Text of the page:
Genetic and clinical assessment of 2009 pandemic influenza in southern China
Introduction: South China has a proven role in the global epidemiology of previous influenza outbreaks due to its dual seasonal pattern. We present the virologic, genetic and clinical characterization of pandemic H1N1 influenza infection (pH1N1) in Shantou and Nanchang, cities in southern China, during the second wave of the 2009-2010 pandemic.
Methodology: Nasopharyngeal swabs were collected from 165 individuals with influenza-like illness (ILI) who presented to the hospitals in Shantou and Nanchang. Laboratory diagnosis and characterization was performed by real-time PCR, virus isolation in embryonated chicken eggs, and sequencing.
Results: pH1N1 activity was sustained in three different temporal patterns throughout the study period. The overall positivity rate of pH1N1 was 50% with major distribution among young adults between the ages of 13 and 30 years. High fever, cough, expectoration, chest pain, myalgia, nasal discharge and efficient viral replication were observed as major clinical markers whereas a substantial number of afebrile cases (17%) was also observed. Rate of hospitalization and disease severity (39%) and recovery (100%) were also high within the region. Furthermore, severe complications were likely to develop in young adults upon pH1N1 infection. Genetic characterization of the HA and NA genes of pH1N1 strains exhibited homogenous spread of pH1N1 strains with 99% identity with prototypic strains; however, minor unique mutations were also observed in the HA gene.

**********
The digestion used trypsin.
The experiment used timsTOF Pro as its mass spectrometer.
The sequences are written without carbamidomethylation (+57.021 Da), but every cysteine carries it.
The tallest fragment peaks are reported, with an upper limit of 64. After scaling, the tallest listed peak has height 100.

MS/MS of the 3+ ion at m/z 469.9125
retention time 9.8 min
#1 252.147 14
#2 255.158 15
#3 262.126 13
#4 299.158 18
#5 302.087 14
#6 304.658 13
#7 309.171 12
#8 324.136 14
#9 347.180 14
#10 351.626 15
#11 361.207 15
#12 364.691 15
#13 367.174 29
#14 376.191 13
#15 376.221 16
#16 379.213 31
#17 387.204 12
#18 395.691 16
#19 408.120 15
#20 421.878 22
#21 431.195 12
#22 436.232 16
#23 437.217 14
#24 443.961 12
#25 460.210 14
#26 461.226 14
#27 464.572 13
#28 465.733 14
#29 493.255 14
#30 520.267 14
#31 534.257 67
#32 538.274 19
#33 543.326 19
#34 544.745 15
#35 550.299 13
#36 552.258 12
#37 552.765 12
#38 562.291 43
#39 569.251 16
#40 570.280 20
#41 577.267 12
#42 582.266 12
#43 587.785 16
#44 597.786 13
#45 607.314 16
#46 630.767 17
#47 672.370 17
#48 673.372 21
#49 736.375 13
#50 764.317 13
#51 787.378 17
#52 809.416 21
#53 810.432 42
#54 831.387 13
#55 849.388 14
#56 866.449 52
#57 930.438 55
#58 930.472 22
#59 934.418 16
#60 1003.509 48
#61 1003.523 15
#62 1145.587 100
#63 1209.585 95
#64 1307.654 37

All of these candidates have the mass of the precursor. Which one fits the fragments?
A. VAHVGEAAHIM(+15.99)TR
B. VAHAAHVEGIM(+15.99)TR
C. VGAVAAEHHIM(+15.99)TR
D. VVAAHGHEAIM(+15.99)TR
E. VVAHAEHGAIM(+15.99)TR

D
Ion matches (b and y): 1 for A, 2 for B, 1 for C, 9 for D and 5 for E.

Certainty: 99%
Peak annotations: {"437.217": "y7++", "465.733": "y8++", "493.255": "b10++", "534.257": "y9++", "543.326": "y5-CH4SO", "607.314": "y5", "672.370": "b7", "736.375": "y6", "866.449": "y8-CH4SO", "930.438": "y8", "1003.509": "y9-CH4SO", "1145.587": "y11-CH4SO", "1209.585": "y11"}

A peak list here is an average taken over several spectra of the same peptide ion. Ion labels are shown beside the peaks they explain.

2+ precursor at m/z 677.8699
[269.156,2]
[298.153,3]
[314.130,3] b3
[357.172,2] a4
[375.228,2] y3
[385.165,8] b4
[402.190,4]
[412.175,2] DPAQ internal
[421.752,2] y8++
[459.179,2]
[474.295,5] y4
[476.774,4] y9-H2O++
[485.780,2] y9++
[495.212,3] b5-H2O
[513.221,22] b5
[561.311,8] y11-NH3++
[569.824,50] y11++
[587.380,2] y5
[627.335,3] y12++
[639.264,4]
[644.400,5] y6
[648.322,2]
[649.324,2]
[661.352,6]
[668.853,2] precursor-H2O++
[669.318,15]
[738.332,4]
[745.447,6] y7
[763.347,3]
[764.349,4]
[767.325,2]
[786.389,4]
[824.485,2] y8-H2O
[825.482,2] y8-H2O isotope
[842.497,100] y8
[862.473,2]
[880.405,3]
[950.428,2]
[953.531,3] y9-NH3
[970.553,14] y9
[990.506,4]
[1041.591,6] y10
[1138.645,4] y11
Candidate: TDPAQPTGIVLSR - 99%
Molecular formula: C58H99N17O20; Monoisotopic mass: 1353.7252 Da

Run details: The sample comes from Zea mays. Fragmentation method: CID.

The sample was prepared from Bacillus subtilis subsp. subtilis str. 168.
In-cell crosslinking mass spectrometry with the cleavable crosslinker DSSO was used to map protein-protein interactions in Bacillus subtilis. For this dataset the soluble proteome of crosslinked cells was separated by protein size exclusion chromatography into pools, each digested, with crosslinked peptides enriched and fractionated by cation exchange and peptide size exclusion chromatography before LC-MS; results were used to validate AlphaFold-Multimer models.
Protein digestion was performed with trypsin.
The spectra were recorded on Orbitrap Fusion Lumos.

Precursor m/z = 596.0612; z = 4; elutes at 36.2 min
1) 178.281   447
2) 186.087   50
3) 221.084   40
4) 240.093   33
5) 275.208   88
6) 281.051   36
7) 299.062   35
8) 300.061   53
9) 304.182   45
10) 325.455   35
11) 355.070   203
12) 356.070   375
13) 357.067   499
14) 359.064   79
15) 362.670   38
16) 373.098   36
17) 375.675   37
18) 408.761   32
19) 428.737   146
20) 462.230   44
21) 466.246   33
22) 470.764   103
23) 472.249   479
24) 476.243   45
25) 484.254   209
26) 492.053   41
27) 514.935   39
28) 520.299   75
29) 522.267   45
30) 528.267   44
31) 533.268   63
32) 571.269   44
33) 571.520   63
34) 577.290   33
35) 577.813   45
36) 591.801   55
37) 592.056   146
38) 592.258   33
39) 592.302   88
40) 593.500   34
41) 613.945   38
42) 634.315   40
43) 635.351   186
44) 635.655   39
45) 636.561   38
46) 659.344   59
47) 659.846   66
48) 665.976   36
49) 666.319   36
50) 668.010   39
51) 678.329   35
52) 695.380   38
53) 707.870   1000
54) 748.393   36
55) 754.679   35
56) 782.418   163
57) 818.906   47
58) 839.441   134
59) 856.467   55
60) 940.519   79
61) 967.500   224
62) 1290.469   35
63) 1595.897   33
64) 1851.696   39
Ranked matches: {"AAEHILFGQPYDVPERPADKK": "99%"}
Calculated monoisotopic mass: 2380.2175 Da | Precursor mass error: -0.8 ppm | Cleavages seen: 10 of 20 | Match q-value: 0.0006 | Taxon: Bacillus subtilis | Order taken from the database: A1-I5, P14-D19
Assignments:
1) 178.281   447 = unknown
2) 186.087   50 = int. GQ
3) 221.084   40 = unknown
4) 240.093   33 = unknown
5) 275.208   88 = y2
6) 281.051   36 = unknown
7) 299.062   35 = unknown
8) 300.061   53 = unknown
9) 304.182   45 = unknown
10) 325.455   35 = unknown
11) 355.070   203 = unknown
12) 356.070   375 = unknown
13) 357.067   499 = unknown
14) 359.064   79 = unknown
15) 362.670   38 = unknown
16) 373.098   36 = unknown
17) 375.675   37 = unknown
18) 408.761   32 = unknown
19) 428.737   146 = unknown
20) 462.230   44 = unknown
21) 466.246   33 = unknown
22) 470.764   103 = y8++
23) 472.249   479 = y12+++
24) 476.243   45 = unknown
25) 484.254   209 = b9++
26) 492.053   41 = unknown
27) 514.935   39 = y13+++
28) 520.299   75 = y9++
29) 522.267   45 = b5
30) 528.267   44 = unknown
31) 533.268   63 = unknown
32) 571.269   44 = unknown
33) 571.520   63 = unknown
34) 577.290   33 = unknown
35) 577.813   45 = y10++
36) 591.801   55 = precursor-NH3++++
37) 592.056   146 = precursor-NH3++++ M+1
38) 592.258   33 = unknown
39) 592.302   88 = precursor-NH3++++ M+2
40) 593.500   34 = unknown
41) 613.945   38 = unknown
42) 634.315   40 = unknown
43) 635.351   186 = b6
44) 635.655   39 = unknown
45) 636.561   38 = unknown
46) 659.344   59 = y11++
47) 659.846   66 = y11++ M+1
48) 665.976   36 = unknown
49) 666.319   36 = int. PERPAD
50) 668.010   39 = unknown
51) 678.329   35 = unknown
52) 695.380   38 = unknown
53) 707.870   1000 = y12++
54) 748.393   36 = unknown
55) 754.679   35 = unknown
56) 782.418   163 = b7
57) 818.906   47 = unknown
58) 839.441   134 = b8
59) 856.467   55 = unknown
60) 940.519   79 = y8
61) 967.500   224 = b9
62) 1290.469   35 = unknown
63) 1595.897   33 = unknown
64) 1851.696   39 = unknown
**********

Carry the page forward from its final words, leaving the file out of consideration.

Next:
Conclusion: The study illustrates the detailed characteristics of 2009 influenza pandemic in southern parts of China that might help to strategize preparedness for future pandemics and subsequent influenza seasons.